FX CEO John Landgraf declared the television industry reached "peak TV" over three years ago. Since then, the number of original scripted series on television has only continued to climb. FX puts out a report every year detailing the number of releases from broadcast, basic cable, premium cable, and subscription video on demand (SVOD) platforms.
2018 set a new record for original series -- 495 -- but it's up by just eight total series from last year, according to FX's latest report. The 1.4% increase for the full year is also a slowdown from the 5% year-over-year increase in scripted shows on television Landgraf counted midyear.
It appears we've reached peak "peak TV," but there are a few important catalysts that could reaccelerate growth in 2019. Here's a closer look at the major changes driving a slowdown in new shows.
All about streaming
If you only look at the number of scripted series released by broadcast and basic cable television in 2018, you'd think there was a mass exodus from the TV business. Broadcast series were down 4.6% from 2017. Basic cable series were down 17.7% from 2017 and down 21.3% from two years prior.
But streaming video services like Netflix (NASDAQ:NFLX), Amazon Prime, and Hulu made up for the decline. The number of scripted originals on streaming services climbed 36.8% in 2018. Likewise, premium cable channels released 7.1% more series in 2018 compared to 2017 and 25% more than in 2016.
It's important to note most premium cable channels -- HBO, Showtime, Starz, Epix, etc. -- now offer an over-the-top version of their network. In essence, they've become more like Netflix and Hulu than basic cable networks.
Investors should expect the shift in television programming from broadcast and basic cable to streaming services to continue. Consumers are spending less time watching linear television and more time watching video on demand.
But 2019 promises to bring even more subscription video options. AT&T's (NYSE:T) WarnerMedia and Disney (NYSE:DIS) are planning their own streaming services. Disney already has plans to release several exclusive series for its Disney+ service. Netflix and Hulu have shown original content spending is key to attracting subscribers.
Meanwhile, Facebook is producing new originals for its Watch platform and Apple is working behind the scenes creating content as well. More big tech players are interested in producing shows that would otherwise have a home on television. The launch of new services this year could mean a continued spike in the total number of scripted original series produced in 2019.
Another important consideration is that FX's report only counts scripted series. Several networks have shifted more of their programming to unscripted shows.
Unscripted shows can be less expensive to produce than scripted series without sacrificing much of an audience. Netflix even saw an opportunity to drive efficiency in its content spending by creating more unscripted originals, and it's found a lot of success with series like Queer Eye and Nailed It.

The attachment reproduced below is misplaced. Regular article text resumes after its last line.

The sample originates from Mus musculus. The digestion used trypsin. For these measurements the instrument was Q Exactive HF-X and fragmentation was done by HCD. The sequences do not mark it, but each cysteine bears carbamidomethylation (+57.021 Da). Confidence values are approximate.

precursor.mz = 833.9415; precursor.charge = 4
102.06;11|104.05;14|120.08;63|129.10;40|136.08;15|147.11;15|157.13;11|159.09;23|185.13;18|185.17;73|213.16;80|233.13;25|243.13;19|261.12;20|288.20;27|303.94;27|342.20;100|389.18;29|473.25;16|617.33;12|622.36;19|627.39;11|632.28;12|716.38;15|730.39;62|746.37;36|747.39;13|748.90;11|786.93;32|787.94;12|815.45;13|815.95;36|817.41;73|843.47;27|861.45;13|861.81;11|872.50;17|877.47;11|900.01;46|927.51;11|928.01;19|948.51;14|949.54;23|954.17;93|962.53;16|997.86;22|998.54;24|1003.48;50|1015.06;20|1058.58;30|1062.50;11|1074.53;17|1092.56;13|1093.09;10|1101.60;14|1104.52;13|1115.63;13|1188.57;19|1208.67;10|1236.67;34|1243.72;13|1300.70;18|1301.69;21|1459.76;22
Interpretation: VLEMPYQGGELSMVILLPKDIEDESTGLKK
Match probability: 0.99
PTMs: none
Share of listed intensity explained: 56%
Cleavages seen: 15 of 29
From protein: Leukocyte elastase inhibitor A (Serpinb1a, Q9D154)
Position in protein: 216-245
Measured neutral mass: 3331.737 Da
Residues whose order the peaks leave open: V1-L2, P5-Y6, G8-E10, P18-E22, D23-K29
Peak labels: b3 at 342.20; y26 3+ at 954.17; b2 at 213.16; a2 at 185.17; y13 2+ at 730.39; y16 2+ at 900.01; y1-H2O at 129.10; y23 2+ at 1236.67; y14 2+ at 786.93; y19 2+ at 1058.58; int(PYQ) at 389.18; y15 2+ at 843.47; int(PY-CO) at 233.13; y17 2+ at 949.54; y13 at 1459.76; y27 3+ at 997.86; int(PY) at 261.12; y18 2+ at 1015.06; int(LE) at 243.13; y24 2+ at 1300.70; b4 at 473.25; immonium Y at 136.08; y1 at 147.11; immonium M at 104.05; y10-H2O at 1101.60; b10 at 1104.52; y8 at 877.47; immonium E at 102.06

The shift to unscripted ought to continue as networks aim to spend more efficiently. If not as many people are tuning into a specific network, that network's production budget ought to get slashed. But those networks still have to fill their lineup with something. Unscripted shows offer a more efficient way to spend money and mitigate the risk of a flop since they generally cost less up front to produce than scripted originals.
When it comes to linear TV viewing, live events are, by far, the most popular shows, but the cost of obtaining the rights to air sports or award shows is climbing. Investors should expect companies to make the most of those rights by producing content around those events (pregame and red carpet shows, for example).
What it all means for the industry
The number of original scripted series might continue to climb in 2019, but where consumers watch those series and who's producing them will continue to change.
Investors can expect deep-pocketed media companies like Disney, WarnerMedia, and Netflix to release more scripted series. Additionally, tech companies interested in the space with cash to spare will produce more scripted series as well. Meanwhile, smaller media companies, particularly those in basic cable, should see a decline in scripted series on their networks as they look to save money.
As viewing shifts from linear TV to streaming video, those companies with an SVOD service will increase the number of original series they release (and their content budgets to go along with it). That might mean lower profits for those companies as they work to grow their streaming products in an increasingly competitive environment. Long term, however, it will enable those companies to produce greater profits as linear TV viewing continues to decline.
John Mackey, CEO of Whole Foods Market, an Amazon subsidiary, is a member of The Motley Fool's board of directors. Adam Levy owns shares of AMZN, AAPL, and FB. The Motley Fool owns shares of and recommends AMZN, AAPL, FB, Netflix, and Walt Disney. The Motley Fool has the following options: long January 2020 $150 calls on AAPL and short January 2020 $155 calls on AAPL. The Motley Fool has a disclosure policy.